|Fig. 1: Sulfur recovered from hydrocarbons and stockpiled for shipment in North Vancouver, British Columbia. (Source: Wikimedia Commons)|
High-performance energy storage devices are crucial for meeting the ever-growing demand for high energy density applications such as portable electronics and electric-vehicles. Secondary lithium-ion batteries have raised intense attention due to the high energy density, high power density and excellent cycle behavior.  The key parts of a rechargeable battery are anodes and cathodes which could store energy inside and deliver it out. Research into anode materials in lithium-ion battery field has seen tremendous progress including the demonstration of nano-structured silicon, nano-structured phosphorus and lithium metal. [2-4] Although specific capacities of all these advanced anode materials can reach up to 3000-4000 mAh/g, the practical specific capacity for most commercial cathodes (transition metal oxides) is only limited to around 200 mAh/g. The huge capacity mismatch in the cathode/anode pair as well as relatively slow research progress on cathode materials become a big hurdle in fully exploiting the potential of lithium-ion batteries. Among emerging advanced cathode materials for lithium-ion system, sulfur cathodes could deliver a gravimetric specific capacity of as high as 1675 mAh/g when pairing with lithium anode which is dramatically higher than conventional cathode materials.  In addition, the natural abundance, low cost, and environmental friendliness further contribute to the potential of sulfur as ideal lithium-ion battery cathodes (Fig. 1).
Nevertheless, the practical application of lithium-ion batteries with sulfur cathodes has been hindered by a series of technical obstacles, including poor battery life, limited rate capability and low utilization of battery materials. These issues could be attributed to the insulating nature of sulfur (conductivity of both sulfur and its discharge product, lithium sulfide, can be as low as 5x10-30 S/cm at room temperature) as well as the notorious phenomenon called polysulfides dissolution and shuttle effect. According to the battery chemistry described in the literature, during discharge process, elemental sulfur transforms through a series of intermediate products known as lithium polysulfides, into solid final products (lithium sulfide).  In the subsequent charge process, these discharge products are converted back reversibly into elemental sulfur. Polysulfides possess a high solubility in ether-based electrolyte and tend to diffuse into the electrolyte. The dissolved lithium polysulfides migrate back and forth between battery electrodes continuously, with structures switching between higher-order long chain polysulfides and lower-order polysulfides.  This effect significantly reduces the cycling stability, active material utilization, electrode capacity and Coulombic efficiency of batteries.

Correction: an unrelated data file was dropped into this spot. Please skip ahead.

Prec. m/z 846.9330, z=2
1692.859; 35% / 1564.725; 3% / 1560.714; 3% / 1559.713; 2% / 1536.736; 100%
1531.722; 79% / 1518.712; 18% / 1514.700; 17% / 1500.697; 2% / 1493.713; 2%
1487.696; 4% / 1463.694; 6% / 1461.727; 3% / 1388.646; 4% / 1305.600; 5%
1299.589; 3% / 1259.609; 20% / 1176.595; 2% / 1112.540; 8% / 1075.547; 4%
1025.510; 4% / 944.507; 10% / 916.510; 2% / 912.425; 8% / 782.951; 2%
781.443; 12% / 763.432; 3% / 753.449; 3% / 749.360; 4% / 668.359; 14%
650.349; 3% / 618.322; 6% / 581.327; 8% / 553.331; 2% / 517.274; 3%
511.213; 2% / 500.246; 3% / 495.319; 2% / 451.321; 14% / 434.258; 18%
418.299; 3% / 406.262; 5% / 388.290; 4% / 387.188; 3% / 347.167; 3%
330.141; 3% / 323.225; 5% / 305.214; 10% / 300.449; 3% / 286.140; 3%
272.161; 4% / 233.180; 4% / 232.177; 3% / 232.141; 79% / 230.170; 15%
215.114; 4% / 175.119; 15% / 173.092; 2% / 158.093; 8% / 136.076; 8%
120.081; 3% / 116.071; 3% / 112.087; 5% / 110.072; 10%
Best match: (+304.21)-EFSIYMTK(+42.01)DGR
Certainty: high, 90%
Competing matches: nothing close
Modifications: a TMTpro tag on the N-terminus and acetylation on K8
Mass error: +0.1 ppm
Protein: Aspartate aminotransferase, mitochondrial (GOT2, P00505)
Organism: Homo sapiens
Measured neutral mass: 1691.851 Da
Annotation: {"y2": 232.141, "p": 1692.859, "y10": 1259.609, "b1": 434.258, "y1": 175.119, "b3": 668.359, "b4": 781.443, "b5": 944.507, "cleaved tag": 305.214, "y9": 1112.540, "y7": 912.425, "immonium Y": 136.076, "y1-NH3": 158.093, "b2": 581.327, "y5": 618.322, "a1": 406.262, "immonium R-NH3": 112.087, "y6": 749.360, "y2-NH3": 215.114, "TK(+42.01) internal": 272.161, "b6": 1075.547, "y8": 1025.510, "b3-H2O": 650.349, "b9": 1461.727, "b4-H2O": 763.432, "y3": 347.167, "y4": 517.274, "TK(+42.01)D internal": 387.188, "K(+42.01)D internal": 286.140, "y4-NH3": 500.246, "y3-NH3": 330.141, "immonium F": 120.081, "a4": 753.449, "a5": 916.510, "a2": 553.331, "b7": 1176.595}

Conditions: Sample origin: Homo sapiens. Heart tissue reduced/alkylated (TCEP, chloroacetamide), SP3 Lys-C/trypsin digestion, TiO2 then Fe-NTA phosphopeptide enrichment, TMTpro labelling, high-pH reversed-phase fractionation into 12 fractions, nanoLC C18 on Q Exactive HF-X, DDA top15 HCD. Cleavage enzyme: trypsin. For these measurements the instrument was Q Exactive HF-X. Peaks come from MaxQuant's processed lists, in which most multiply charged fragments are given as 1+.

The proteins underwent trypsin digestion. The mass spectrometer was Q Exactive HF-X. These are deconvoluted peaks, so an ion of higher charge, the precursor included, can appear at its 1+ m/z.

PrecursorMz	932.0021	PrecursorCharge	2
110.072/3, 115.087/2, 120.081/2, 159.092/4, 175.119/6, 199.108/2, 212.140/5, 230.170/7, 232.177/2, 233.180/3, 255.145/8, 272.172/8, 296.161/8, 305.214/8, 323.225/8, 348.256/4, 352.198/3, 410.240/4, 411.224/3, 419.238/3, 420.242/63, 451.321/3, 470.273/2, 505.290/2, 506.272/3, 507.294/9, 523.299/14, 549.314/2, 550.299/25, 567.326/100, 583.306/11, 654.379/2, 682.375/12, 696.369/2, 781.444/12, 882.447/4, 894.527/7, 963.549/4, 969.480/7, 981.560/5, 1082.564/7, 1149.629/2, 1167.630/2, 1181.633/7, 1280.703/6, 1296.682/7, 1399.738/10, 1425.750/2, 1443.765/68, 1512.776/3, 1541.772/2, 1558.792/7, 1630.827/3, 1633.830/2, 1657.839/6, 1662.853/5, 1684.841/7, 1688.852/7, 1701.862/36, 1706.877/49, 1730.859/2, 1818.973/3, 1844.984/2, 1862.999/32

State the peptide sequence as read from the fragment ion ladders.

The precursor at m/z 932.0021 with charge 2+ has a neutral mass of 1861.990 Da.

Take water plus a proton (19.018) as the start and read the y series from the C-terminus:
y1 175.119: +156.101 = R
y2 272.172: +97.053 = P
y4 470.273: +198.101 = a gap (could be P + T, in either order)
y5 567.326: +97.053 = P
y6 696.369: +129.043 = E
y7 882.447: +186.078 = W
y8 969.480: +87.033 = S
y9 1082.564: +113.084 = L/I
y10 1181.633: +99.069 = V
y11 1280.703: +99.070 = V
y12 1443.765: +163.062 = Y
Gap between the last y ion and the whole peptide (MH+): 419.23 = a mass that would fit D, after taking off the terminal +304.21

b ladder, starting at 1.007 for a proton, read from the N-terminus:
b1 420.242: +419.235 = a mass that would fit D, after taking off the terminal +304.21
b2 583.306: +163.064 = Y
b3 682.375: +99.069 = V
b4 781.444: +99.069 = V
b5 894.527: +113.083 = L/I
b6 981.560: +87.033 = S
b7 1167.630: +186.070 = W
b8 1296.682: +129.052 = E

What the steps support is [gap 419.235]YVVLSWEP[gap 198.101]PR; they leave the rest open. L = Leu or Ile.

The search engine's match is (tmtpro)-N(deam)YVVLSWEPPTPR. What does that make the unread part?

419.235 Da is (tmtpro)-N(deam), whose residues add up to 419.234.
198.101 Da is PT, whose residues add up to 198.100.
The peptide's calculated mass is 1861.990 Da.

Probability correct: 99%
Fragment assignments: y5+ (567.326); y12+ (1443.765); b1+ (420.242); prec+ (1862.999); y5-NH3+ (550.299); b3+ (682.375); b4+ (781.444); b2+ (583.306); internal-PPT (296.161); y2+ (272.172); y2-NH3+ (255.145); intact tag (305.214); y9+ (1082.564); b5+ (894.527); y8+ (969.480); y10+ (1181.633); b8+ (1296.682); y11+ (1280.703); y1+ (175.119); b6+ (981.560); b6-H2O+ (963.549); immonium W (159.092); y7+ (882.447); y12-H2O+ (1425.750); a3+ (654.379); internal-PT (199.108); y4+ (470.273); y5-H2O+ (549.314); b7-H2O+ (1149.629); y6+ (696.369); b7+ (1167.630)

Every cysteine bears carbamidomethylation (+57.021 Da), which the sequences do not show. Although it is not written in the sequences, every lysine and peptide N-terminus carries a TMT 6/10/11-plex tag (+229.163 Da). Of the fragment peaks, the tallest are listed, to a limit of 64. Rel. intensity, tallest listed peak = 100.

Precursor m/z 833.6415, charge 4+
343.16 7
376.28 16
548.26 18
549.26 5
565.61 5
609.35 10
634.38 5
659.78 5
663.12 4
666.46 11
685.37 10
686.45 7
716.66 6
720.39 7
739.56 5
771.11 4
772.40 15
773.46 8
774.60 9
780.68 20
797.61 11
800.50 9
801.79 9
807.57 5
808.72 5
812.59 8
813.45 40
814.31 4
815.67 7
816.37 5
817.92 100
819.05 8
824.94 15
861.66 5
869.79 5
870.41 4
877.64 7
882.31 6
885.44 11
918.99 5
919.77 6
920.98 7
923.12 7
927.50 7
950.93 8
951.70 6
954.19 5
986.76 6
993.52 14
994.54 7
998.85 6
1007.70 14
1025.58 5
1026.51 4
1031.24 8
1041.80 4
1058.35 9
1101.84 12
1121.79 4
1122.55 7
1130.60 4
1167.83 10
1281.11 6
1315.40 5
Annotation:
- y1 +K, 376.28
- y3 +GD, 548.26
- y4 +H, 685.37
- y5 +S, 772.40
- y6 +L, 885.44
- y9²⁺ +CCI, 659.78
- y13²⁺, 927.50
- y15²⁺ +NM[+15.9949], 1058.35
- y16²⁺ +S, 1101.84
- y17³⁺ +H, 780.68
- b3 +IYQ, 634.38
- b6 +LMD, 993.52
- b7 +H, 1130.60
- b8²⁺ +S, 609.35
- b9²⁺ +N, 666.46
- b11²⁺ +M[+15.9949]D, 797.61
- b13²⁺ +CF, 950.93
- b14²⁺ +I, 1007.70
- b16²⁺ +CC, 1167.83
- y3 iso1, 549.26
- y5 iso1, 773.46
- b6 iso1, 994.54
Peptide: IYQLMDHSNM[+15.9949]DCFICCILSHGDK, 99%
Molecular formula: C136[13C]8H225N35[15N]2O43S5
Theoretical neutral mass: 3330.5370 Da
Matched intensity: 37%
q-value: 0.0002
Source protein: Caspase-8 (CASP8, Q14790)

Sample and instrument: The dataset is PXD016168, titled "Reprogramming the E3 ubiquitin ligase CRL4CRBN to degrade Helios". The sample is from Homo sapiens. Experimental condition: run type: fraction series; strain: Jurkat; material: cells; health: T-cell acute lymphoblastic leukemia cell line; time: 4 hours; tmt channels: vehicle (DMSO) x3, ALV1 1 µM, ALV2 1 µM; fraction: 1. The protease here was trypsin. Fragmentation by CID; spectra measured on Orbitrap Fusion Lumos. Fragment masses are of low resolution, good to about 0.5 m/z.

Various strategies have been developed to address the above issues of lithium-sulfur batteries. Building a composite electrode (composed of sulfur and the framework) with sulfur as the main active material could be an effective solution. An ideal framework for composite sulfur electrode should be a conductive (ionically and electrically) matrix with the ability to effectively trap polysulfides. Carbon-based hosts, such as carbon nanotubes, mesoporous carbon, carbon fiber, and graphene, have been extensively studied for sulfur cathodes.  These sulfur/carbon composites have been shown to have good physical confinement of sulfur as well as polysulfides. Another rational design consists of hindering polysulfides dissolution by chemical adsorption through the employment of conductive polymer or metal oxide additives.  These advanced composite electrodes with sulfur as the main active material exhibit improved electrochemical performances and open up a new avenue for lithium-ion batteries.
© Zheng Liang. The author grants permission to copy, distribute and display this work in unaltered form, with attribution to the author, for noncommercial purposes only. All other rights, including commercial rights, are reserved to the author.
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